Intensive research is being conducted for the search of multiferroic materials with high magneto-electric (ME) coupling at room temperature. Magneto-electric multiferroics is an attractive class of materials, not only for the diversity of exciting fundamental phenomena that they present but as well the potential technological applications that they foresee, such as energy efficient memory devices and multiple state memories. However multiferroic materials with high ME coupling at room temperature are rare and high quality artificially layered ones are in general difficult to produce. In this respect naturally layered perovskites, such as the Ruddlesden-Popper phases or A/B-site ordered Double perovskites, offer a fascinating route to design and achieve nonexpensive room temperature multiferroics. In these structurally layered materials, distortions of the lattice, such as BO6 octahedron rotations modes, couple to polar dislocation modes, inducing cation ordering and spontaneous ferroelectric polarization, in a mechanism known as the hybrid improper ferroelectricity. The novel idea behind these naturally layered perovskites is that the ferromagnetic and ferroelectric order can be coupled by the same lattice instabilities, providing an indirect but very strong magneto-electric coupling.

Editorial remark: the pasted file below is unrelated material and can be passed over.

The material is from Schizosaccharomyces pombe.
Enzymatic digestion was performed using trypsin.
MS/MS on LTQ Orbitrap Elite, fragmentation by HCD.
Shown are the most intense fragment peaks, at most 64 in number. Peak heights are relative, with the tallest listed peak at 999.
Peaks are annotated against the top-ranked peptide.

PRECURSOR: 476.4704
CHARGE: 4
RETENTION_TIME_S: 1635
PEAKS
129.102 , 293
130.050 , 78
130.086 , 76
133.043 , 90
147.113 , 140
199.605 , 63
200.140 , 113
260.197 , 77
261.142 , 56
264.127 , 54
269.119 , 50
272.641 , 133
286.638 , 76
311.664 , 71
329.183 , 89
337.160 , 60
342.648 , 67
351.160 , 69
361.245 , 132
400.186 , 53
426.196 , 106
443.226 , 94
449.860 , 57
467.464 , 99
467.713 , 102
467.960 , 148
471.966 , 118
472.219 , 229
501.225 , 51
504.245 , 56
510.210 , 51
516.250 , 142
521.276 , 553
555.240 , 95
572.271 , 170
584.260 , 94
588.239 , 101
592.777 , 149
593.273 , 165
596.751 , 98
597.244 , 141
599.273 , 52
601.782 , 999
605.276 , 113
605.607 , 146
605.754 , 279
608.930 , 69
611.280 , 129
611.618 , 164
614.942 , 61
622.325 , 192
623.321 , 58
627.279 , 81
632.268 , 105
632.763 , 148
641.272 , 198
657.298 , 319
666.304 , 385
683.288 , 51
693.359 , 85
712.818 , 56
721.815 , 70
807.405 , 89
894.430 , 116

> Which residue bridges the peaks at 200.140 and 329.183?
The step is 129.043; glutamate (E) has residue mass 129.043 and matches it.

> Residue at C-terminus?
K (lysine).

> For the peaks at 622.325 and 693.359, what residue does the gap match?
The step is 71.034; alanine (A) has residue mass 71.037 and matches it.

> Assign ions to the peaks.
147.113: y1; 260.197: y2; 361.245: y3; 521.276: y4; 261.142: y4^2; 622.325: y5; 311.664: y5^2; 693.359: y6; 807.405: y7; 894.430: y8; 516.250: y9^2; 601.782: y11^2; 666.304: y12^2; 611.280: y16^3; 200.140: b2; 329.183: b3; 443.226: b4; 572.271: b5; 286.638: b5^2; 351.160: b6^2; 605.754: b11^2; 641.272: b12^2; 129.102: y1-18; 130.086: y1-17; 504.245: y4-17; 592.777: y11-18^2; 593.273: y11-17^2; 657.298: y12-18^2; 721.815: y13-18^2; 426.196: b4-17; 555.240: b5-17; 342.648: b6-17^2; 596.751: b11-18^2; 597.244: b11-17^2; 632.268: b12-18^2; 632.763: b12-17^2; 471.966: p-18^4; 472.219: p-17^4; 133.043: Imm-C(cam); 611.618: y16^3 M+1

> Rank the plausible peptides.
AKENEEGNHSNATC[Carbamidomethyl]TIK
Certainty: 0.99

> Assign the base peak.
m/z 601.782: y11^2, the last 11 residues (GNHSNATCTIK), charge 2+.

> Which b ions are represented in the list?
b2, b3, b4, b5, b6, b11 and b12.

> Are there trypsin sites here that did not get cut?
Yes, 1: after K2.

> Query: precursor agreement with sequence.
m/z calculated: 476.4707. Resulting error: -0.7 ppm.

By using a set of complementary techniques including local probe studies, one aims to attain a comprehensive study on the competition/cooperation between spin, charge and orbital degrees of freedom at the atomic scale, as well as their complex linkage to the lattice instabilities and functional coupling effects, helping thus to establish new strategies to manufacture novel functional materials.